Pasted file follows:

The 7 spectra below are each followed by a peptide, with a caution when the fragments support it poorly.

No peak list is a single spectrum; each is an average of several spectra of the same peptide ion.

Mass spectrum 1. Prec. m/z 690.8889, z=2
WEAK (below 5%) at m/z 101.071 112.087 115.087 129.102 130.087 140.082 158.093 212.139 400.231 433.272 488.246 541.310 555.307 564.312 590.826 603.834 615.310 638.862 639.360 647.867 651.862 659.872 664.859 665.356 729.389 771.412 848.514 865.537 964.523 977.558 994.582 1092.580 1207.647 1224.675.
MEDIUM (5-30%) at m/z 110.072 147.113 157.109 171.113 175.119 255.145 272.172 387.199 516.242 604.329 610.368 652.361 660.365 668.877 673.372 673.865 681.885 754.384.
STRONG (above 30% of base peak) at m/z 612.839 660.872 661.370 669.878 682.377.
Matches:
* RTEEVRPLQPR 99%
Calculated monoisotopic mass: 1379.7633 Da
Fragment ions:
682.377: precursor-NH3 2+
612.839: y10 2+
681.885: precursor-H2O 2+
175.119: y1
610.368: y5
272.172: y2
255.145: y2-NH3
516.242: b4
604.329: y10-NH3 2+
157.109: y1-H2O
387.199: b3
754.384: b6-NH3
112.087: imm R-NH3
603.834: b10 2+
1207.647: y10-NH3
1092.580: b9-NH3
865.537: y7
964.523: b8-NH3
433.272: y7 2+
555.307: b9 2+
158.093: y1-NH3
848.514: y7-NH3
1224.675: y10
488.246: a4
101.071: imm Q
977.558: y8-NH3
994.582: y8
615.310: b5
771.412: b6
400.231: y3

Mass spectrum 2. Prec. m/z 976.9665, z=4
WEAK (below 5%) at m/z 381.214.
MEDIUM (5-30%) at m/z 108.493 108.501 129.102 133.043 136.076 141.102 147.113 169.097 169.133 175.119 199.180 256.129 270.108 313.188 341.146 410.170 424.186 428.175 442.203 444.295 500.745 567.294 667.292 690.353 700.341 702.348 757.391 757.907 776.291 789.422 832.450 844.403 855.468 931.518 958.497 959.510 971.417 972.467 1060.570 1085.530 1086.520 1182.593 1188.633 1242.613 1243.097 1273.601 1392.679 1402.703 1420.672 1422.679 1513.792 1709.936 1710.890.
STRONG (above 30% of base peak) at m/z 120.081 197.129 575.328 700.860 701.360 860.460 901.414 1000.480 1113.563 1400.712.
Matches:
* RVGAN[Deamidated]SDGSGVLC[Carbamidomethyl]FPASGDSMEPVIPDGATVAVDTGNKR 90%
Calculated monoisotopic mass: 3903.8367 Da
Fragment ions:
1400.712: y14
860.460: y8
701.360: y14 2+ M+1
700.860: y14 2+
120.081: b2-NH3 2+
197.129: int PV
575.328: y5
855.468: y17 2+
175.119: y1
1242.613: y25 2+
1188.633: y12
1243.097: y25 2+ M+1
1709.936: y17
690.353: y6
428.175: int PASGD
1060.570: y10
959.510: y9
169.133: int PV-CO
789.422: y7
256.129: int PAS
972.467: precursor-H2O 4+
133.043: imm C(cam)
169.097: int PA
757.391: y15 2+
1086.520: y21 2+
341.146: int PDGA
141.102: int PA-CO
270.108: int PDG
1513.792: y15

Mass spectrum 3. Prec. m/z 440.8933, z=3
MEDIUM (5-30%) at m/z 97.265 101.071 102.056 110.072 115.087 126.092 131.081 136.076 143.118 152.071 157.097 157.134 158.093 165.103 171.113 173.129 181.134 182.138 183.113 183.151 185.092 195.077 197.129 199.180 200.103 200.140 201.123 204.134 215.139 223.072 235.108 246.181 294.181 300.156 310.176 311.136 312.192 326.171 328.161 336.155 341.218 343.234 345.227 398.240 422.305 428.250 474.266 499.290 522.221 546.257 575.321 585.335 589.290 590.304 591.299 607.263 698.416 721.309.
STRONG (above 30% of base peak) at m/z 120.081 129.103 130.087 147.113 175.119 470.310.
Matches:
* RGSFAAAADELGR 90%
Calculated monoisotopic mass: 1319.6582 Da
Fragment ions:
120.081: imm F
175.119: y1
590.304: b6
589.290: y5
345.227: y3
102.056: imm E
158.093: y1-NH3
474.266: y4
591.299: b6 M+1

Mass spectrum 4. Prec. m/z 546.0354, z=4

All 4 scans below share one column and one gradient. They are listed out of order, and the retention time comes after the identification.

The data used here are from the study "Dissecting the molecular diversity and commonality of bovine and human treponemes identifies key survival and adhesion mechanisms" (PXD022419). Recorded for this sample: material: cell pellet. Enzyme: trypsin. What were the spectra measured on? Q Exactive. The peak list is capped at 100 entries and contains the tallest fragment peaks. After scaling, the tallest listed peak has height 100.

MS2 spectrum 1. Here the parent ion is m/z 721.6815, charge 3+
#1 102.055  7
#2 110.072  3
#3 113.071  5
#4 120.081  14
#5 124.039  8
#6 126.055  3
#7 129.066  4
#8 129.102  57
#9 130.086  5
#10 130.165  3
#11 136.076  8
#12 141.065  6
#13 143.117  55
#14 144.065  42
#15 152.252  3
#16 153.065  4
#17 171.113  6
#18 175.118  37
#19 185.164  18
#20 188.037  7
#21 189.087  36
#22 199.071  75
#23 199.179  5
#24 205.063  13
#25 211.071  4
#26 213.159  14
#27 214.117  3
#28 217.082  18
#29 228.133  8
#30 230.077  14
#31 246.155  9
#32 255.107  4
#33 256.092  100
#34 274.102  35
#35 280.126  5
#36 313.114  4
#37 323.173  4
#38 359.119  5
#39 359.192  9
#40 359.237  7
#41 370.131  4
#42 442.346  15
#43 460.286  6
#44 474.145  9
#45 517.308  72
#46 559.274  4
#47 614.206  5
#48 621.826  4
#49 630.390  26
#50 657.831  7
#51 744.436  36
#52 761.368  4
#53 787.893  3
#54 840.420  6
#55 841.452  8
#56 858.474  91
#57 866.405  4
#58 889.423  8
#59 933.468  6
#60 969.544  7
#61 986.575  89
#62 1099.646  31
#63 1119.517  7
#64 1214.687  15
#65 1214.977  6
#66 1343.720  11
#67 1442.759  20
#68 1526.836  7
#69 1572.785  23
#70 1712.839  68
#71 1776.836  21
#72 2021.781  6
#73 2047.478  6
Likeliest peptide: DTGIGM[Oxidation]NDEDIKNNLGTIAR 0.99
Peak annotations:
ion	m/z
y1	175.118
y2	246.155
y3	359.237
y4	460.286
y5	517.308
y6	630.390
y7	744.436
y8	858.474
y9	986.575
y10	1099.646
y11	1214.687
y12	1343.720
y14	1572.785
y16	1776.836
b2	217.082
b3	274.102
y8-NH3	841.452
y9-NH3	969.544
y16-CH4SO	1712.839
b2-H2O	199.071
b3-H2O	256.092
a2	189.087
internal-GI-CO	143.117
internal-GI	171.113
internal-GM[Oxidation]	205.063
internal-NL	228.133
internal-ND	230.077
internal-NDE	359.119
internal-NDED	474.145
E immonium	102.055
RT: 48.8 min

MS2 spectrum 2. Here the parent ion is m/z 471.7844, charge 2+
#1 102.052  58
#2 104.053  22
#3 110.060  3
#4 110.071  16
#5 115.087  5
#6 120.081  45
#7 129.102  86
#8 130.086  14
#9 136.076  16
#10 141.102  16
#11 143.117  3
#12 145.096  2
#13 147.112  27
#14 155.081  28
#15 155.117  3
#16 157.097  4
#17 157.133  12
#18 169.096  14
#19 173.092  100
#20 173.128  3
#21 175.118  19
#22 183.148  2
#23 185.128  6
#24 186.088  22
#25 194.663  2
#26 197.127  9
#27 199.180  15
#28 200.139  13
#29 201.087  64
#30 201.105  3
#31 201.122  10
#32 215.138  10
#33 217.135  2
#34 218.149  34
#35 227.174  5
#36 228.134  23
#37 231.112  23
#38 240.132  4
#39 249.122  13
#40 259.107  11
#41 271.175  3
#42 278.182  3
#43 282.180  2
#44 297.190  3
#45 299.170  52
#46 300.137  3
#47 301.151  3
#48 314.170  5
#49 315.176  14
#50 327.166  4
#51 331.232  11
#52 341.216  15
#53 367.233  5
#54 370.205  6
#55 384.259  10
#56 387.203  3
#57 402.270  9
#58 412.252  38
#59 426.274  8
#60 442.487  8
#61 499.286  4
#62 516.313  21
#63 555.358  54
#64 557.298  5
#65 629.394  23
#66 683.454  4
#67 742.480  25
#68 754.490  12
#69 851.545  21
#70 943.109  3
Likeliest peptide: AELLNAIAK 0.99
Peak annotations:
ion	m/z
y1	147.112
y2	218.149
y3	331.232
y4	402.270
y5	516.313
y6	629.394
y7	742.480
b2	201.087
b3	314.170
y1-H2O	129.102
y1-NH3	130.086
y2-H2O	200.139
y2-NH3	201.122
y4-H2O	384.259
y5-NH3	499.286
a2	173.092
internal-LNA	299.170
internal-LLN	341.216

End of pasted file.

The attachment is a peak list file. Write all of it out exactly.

The 7 spectra below are each followed by a peptide, with a caution when the fragments support it poorly.

No peak list is a single spectrum; each is an average of several spectra of the same peptide ion.

Mass spectrum 1. Prec. m/z 690.8889, z=2
WEAK (below 5%) at m/z 101.071 112.087 115.087 129.102 130.087 140.082 158.093 212.139 400.231 433.272 488.246 541.310 555.307 564.312 590.826 603.834 615.310 638.862 639.360 647.867 651.862 659.872 664.859 665.356 729.389 771.412 848.514 865.537 964.523 977.558 994.582 1092.580 1207.647 1224.675.
MEDIUM (5-30%) at m/z 110.072 147.113 157.109 171.113 175.119 255.145 272.172 387.199 516.242 604.329 610.368 652.361 660.365 668.877 673.372 673.865 681.885 754.384.
STRONG (above 30% of base peak) at m/z 612.839 660.872 661.370 669.878 682.377.
Matches:
* RTEEVRPLQPR 99%
Calculated monoisotopic mass: 1379.7633 Da
Fragment ions:
682.377: precursor-NH3 2+
612.839: y10 2+
681.885: precursor-H2O 2+
175.119: y1
610.368: y5
272.172: y2
255.145: y2-NH3
516.242: b4
604.329: y10-NH3 2+
157.109: y1-H2O
387.199: b3
754.384: b6-NH3
112.087: imm R-NH3
603.834: b10 2+
1207.647: y10-NH3
1092.580: b9-NH3
865.537: y7
964.523: b8-NH3
433.272: y7 2+
555.307: b9 2+
158.093: y1-NH3
848.514: y7-NH3
1224.675: y10
488.246: a4
101.071: imm Q
977.558: y8-NH3
994.582: y8
615.310: b5
771.412: b6
400.231: y3

Mass spectrum 2. Prec. m/z 976.9665, z=4
WEAK (below 5%) at m/z 381.214.
MEDIUM (5-30%) at m/z 108.493 108.501 129.102 133.043 136.076 141.102 147.113 169.097 169.133 175.119 199.180 256.129 270.108 313.188 341.146 410.170 424.186 428.175 442.203 444.295 500.745 567.294 667.292 690.353 700.341 702.348 757.391 757.907 776.291 789.422 832.450 844.403 855.468 931.518 958.497 959.510 971.417 972.467 1060.570 1085.530 1086.520 1182.593 1188.633 1242.613 1243.097 1273.601 1392.679 1402.703 1420.672 1422.679 1513.792 1709.936 1710.890.
STRONG (above 30% of base peak) at m/z 120.081 197.129 575.328 700.860 701.360 860.460 901.414 1000.480 1113.563 1400.712.
Matches:
* RVGAN[Deamidated]SDGSGVLC[Carbamidomethyl]FPASGDSMEPVIPDGATVAVDTGNKR 90%
Calculated monoisotopic mass: 3903.8367 Da
Fragment ions:
1400.712: y14
860.460: y8
701.360: y14 2+ M+1
700.860: y14 2+
120.081: b2-NH3 2+
197.129: int PV
575.328: y5
855.468: y17 2+
175.119: y1
1242.613: y25 2+
1188.633: y12
1243.097: y25 2+ M+1
1709.936: y17
690.353: y6
428.175: int PASGD
1060.570: y10
959.510: y9
169.133: int PV-CO
789.422: y7
256.129: int PAS
972.467: precursor-H2O 4+
133.043: imm C(cam)
169.097: int PA
757.391: y15 2+
1086.520: y21 2+
341.146: int PDGA
141.102: int PA-CO
270.108: int PDG
1513.792: y15

Mass spectrum 3. Prec. m/z 440.8933, z=3
MEDIUM (5-30%) at m/z 97.265 101.071 102.056 110.072 115.087 126.092 131.081 136.076 143.118 152.071 157.097 157.134 158.093 165.103 171.113 173.129 181.134 182.138 183.113 183.151 185.092 195.077 197.129 199.180 200.103 200.140 201.123 204.134 215.139 223.072 235.108 246.181 294.181 300.156 310.176 311.136 312.192 326.171 328.161 336.155 341.218 343.234 345.227 398.240 422.305 428.250 474.266 499.290 522.221 546.257 575.321 585.335 589.290 590.304 591.299 607.263 698.416 721.309.
STRONG (above 30% of base peak) at m/z 120.081 129.103 130.087 147.113 175.119 470.310.
Matches:
* RGSFAAAADELGR 90%
Calculated monoisotopic mass: 1319.6582 Da
Fragment ions:
120.081: imm F
175.119: y1
590.304: b6
589.290: y5
345.227: y3
102.056: imm E
158.093: y1-NH3
474.266: y4
591.299: b6 M+1

Mass spectrum 4. Prec. m/z 546.0354, z=4

All 4 scans below share one column and one gradient. They are listed out of order, and the retention time comes after the identification.

The data used here are from the study "Dissecting the molecular diversity and commonality of bovine and human treponemes identifies key survival and adhesion mechanisms" (PXD022419). Recorded for this sample: material: cell pellet. Enzyme: trypsin. What were the spectra measured on? Q Exactive. The peak list is capped at 100 entries and contains the tallest fragment peaks. After scaling, the tallest listed peak has height 100.

MS2 spectrum 1. Here the parent ion is m/z 721.6815, charge 3+
#1 102.055  7
#2 110.072  3
#3 113.071  5
#4 120.081  14
#5 124.039  8
#6 126.055  3
#7 129.066  4
#8 129.102  57
#9 130.086  5
#10 130.165  3
#11 136.076  8
#12 141.065  6
#13 143.117  55
#14 144.065  42
#15 152.252  3
#16 153.065  4
#17 171.113  6
#18 175.118  37
#19 185.164  18
#20 188.037  7
#21 189.087  36
#22 199.071  75
#23 199.179  5
#24 205.063  13
#25 211.071  4
#26 213.159  14
#27 214.117  3
#28 217.082  18
#29 228.133  8
#30 230.077  14
#31 246.155  9
#32 255.107  4
#33 256.092  100
#34 274.102  35
#35 280.126  5
#36 313.114  4
#37 323.173  4
#38 359.119  5
#39 359.192  9
#40 359.237  7
#41 370.131  4
#42 442.346  15
#43 460.286  6
#44 474.145  9
#45 517.308  72
#46 559.274  4
#47 614.206  5
#48 621.826  4
#49 630.390  26
#50 657.831  7
#51 744.436  36
#52 761.368  4
#53 787.893  3
#54 840.420  6
#55 841.452  8
#56 858.474  91
#57 866.405  4
#58 889.423  8
#59 933.468  6
#60 969.544  7
#61 986.575  89
#62 1099.646  31
#63 1119.517  7
#64 1214.687  15
#65 1214.977  6
#66 1343.720  11
#67 1442.759  20
#68 1526.836  7
#69 1572.785  23
#70 1712.839  68
#71 1776.836  21
#72 2021.781  6
#73 2047.478  6
Likeliest peptide: DTGIGM[Oxidation]NDEDIKNNLGTIAR 0.99
Peak annotations:
ion	m/z
y1	175.118
y2	246.155
y3	359.237
y4	460.286
y5	517.308
y6	630.390
y7	744.436
y8	858.474
y9	986.575
y10	1099.646
y11	1214.687
y12	1343.720
y14	1572.785
y16	1776.836
b2	217.082
b3	274.102
y8-NH3	841.452
y9-NH3	969.544
y16-CH4SO	1712.839
b2-H2O	199.071
b3-H2O	256.092
a2	189.087
internal-GI-CO	143.117
internal-GI	171.113
internal-GM[Oxidation]	205.063
internal-NL	228.133
internal-ND	230.077
internal-NDE	359.119
internal-NDED	474.145
E immonium	102.055
RT: 48.8 min

MS2 spectrum 2. Here the parent ion is m/z 471.7844, charge 2+
#1 102.052  58
#2 104.053  22
#3 110.060  3
#4 110.071  16
#5 115.087  5
#6 120.081  45
#7 129.102  86
#8 130.086  14
#9 136.076  16
#10 141.102  16
#11 143.117  3
#12 145.096  2
#13 147.112  27
#14 155.081  28
#15 155.117  3
#16 157.097  4
#17 157.133  12
#18 169.096  14
#19 173.092  100
#20 173.128  3
#21 175.118  19
#22 183.148  2
#23 185.128  6
#24 186.088  22
#25 194.663  2
#26 197.127  9
#27 199.180  15
#28 200.139  13
#29 201.087  64
#30 201.105  3
#31 201.122  10
#32 215.138  10
#33 217.135  2
#34 218.149  34
#35 227.174  5
#36 228.134  23
#37 231.112  23
#38 240.132  4
#39 249.122  13
#40 259.107  11
#41 271.175  3
#42 278.182  3
#43 282.180  2
#44 297.190  3
#45 299.170  52
#46 300.137  3
#47 301.151  3
#48 314.170  5
#49 315.176  14
#50 327.166  4
#51 331.232  11
#52 341.216  15
#53 367.233  5
#54 370.205  6
#55 384.259  10
#56 387.203  3
#57 402.270  9
#58 412.252  38
#59 426.274  8
#60 442.487  8
#61 499.286  4
#62 516.313  21
#63 555.358  54
#64 557.298  5
#65 629.394  23
#66 683.454  4
#67 742.480  25
#68 754.490  12
#69 851.545  21
#70 943.109  3
Likeliest peptide: AELLNAIAK 0.99
Peak annotations:
ion	m/z
y1	147.112
y2	218.149
y3	331.232
y4	402.270
y5	516.313
y6	629.394
y7	742.480
b2	201.087
b3	314.170
y1-H2O	129.102
y1-NH3	130.086
y2-H2O	200.139
y2-NH3	201.122
y4-H2O	384.259
y5-NH3	499.286
a2	173.092
internal-LNA	299.170
internal-LLN	341.216